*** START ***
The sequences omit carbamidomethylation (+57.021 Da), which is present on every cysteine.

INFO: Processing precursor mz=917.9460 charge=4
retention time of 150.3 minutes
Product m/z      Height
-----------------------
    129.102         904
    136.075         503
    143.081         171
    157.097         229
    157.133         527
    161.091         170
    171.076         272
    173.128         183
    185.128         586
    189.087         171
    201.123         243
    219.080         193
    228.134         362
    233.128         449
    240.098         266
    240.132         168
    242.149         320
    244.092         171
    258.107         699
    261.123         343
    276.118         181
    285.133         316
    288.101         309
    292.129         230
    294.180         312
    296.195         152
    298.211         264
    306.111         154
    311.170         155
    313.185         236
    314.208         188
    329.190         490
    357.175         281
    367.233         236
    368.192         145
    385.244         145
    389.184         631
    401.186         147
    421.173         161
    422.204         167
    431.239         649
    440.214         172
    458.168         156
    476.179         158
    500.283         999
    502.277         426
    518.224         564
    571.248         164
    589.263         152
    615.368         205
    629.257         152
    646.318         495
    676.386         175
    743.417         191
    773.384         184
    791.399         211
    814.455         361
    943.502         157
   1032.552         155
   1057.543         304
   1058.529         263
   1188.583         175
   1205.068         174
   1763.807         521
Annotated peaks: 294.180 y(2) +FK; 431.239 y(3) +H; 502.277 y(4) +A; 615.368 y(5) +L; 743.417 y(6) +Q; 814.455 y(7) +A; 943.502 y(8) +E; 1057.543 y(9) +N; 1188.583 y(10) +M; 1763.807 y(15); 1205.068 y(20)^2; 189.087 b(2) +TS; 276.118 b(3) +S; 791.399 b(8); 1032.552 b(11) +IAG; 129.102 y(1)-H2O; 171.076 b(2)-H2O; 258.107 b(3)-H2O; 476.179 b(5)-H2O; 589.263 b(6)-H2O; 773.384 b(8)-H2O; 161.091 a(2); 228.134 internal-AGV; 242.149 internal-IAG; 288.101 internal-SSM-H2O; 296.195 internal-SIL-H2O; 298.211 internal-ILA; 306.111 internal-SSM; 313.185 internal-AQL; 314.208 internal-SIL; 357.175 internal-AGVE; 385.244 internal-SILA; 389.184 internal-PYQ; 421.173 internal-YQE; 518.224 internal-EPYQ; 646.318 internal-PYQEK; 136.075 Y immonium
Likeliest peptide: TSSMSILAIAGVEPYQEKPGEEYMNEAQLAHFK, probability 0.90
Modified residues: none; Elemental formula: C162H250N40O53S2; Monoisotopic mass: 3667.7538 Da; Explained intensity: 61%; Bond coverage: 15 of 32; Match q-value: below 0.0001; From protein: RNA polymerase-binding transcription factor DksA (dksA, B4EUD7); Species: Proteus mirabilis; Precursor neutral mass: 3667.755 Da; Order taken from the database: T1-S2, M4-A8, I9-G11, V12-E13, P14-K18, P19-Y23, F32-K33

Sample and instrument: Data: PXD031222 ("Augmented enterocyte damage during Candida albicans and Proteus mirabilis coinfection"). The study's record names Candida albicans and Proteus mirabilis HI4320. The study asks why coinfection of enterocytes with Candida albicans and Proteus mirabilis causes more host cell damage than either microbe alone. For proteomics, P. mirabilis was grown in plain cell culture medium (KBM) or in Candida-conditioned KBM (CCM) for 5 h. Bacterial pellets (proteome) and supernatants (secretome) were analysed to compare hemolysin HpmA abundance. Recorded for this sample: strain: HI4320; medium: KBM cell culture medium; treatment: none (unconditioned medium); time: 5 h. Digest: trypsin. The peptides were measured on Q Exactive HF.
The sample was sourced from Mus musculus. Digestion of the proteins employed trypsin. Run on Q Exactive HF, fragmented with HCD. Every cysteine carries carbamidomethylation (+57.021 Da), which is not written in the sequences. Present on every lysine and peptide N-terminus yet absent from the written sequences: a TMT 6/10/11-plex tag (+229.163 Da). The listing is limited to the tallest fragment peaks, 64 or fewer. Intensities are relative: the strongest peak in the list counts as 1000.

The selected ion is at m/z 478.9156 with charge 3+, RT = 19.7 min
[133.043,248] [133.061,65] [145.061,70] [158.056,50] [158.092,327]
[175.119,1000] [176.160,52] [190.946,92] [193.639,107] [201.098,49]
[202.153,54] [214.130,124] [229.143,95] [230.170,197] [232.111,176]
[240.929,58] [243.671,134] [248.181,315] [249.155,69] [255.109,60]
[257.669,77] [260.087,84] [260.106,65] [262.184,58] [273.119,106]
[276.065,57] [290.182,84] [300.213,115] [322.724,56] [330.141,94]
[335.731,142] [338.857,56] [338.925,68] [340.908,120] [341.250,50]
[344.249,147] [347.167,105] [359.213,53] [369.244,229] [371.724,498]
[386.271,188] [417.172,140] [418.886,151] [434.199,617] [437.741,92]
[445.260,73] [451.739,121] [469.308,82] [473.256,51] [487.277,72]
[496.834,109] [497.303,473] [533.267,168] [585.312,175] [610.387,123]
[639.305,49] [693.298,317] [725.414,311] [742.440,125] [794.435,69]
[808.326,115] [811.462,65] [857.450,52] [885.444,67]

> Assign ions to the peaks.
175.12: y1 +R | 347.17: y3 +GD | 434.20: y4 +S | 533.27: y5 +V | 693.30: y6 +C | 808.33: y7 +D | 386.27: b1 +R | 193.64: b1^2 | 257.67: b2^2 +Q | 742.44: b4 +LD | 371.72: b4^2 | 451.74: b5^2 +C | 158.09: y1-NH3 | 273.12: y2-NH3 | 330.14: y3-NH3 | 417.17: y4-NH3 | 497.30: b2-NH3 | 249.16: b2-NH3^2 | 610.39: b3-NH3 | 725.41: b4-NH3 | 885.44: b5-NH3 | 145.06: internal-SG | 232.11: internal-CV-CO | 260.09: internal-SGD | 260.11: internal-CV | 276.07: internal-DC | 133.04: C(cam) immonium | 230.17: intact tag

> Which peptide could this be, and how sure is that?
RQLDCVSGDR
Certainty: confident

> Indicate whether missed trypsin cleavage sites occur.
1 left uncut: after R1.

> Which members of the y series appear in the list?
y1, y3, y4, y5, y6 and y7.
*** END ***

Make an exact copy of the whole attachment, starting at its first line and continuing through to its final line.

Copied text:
The sequences omit carbamidomethylation (+57.021 Da), which is present on every cysteine.

INFO: Processing precursor mz=917.9460 charge=4
retention time of 150.3 minutes
Product m/z      Height
-----------------------
    129.102         904
    136.075         503
    143.081         171
    157.097         229
    157.133         527
    161.091         170
    171.076         272
    173.128         183
    185.128         586
    189.087         171
    201.123         243
    219.080         193
    228.134         362
    233.128         449
    240.098         266
    240.132         168
    242.149         320
    244.092         171
    258.107         699
    261.123         343
    276.118         181
    285.133         316
    288.101         309
    292.129         230
    294.180         312
    296.195         152
    298.211         264
    306.111         154
    311.170         155
    313.185         236
    314.208         188
    329.190         490
    357.175         281
    367.233         236
    368.192         145
    385.244         145
    389.184         631
    401.186         147
    421.173         161
    422.204         167
    431.239         649
    440.214         172
    458.168         156
    476.179         158
    500.283         999
    502.277         426
    518.224         564
    571.248         164
    589.263         152
    615.368         205
    629.257         152
    646.318         495
    676.386         175
    743.417         191
    773.384         184
    791.399         211
    814.455         361
    943.502         157
   1032.552         155
   1057.543         304
   1058.529         263
   1188.583         175
   1205.068         174
   1763.807         521
Annotated peaks: 294.180 y(2) +FK; 431.239 y(3) +H; 502.277 y(4) +A; 615.368 y(5) +L; 743.417 y(6) +Q; 814.455 y(7) +A; 943.502 y(8) +E; 1057.543 y(9) +N; 1188.583 y(10) +M; 1763.807 y(15); 1205.068 y(20)^2; 189.087 b(2) +TS; 276.118 b(3) +S; 791.399 b(8); 1032.552 b(11) +IAG; 129.102 y(1)-H2O; 171.076 b(2)-H2O; 258.107 b(3)-H2O; 476.179 b(5)-H2O; 589.263 b(6)-H2O; 773.384 b(8)-H2O; 161.091 a(2); 228.134 internal-AGV; 242.149 internal-IAG; 288.101 internal-SSM-H2O; 296.195 internal-SIL-H2O; 298.211 internal-ILA; 306.111 internal-SSM; 313.185 internal-AQL; 314.208 internal-SIL; 357.175 internal-AGVE; 385.244 internal-SILA; 389.184 internal-PYQ; 421.173 internal-YQE; 518.224 internal-EPYQ; 646.318 internal-PYQEK; 136.075 Y immonium
Likeliest peptide: TSSMSILAIAGVEPYQEKPGEEYMNEAQLAHFK, probability 0.90
Modified residues: none; Elemental formula: C162H250N40O53S2; Monoisotopic mass: 3667.7538 Da; Explained intensity: 61%; Bond coverage: 15 of 32; Match q-value: below 0.0001; From protein: RNA polymerase-binding transcription factor DksA (dksA, B4EUD7); Species: Proteus mirabilis; Precursor neutral mass: 3667.755 Da; Order taken from the database: T1-S2, M4-A8, I9-G11, V12-E13, P14-K18, P19-Y23, F32-K33

Sample and instrument: Data: PXD031222 ("Augmented enterocyte damage during Candida albicans and Proteus mirabilis coinfection"). The study's record names Candida albicans and Proteus mirabilis HI4320. The study asks why coinfection of enterocytes with Candida albicans and Proteus mirabilis causes more host cell damage than either microbe alone. For proteomics, P. mirabilis was grown in plain cell culture medium (KBM) or in Candida-conditioned KBM (CCM) for 5 h. Bacterial pellets (proteome) and supernatants (secretome) were analysed to compare hemolysin HpmA abundance. Recorded for this sample: strain: HI4320; medium: KBM cell culture medium; treatment: none (unconditioned medium); time: 5 h. Digest: trypsin. The peptides were measured on Q Exactive HF.
The sample was sourced from Mus musculus. Digestion of the proteins employed trypsin. Run on Q Exactive HF, fragmented with HCD. Every cysteine carries carbamidomethylation (+57.021 Da), which is not written in the sequences. Present on every lysine and peptide N-terminus yet absent from the written sequences: a TMT 6/10/11-plex tag (+229.163 Da). The listing is limited to the tallest fragment peaks, 64 or fewer. Intensities are relative: the strongest peak in the list counts as 1000.

The selected ion is at m/z 478.9156 with charge 3+, RT = 19.7 min
[133.043,248] [133.061,65] [145.061,70] [158.056,50] [158.092,327]
[175.119,1000] [176.160,52] [190.946,92] [193.639,107] [201.098,49]
[202.153,54] [214.130,124] [229.143,95] [230.170,197] [232.111,176]
[240.929,58] [243.671,134] [248.181,315] [249.155,69] [255.109,60]
[257.669,77] [260.087,84] [260.106,65] [262.184,58] [273.119,106]
[276.065,57] [290.182,84] [300.213,115] [322.724,56] [330.141,94]
[335.731,142] [338.857,56] [338.925,68] [340.908,120] [341.250,50]
[344.249,147] [347.167,105] [359.213,53] [369.244,229] [371.724,498]
[386.271,188] [417.172,140] [418.886,151] [434.199,617] [437.741,92]
[445.260,73] [451.739,121] [469.308,82] [473.256,51] [487.277,72]
[496.834,109] [497.303,473] [533.267,168] [585.312,175] [610.387,123]
[639.305,49] [693.298,317] [725.414,311] [742.440,125] [794.435,69]
[808.326,115] [811.462,65] [857.450,52] [885.444,67]

> Assign ions to the peaks.
175.12: y1 +R | 347.17: y3 +GD | 434.20: y4 +S | 533.27: y5 +V | 693.30: y6 +C | 808.33: y7 +D | 386.27: b1 +R | 193.64: b1^2 | 257.67: b2^2 +Q | 742.44: b4 +LD | 371.72: b4^2 | 451.74: b5^2 +C | 158.09: y1-NH3 | 273.12: y2-NH3 | 330.14: y3-NH3 | 417.17: y4-NH3 | 497.30: b2-NH3 | 249.16: b2-NH3^2 | 610.39: b3-NH3 | 725.41: b4-NH3 | 885.44: b5-NH3 | 145.06: internal-SG | 232.11: internal-CV-CO | 260.09: internal-SGD | 260.11: internal-CV | 276.07: internal-DC | 133.04: C(cam) immonium | 230.17: intact tag

> Which peptide could this be, and how sure is that?
RQLDCVSGDR
Certainty: confident

> Indicate whether missed trypsin cleavage sites occur.
1 left uncut: after R1.

> Which members of the y series appear in the list?
y1, y3, y4, y5, y6 and y7.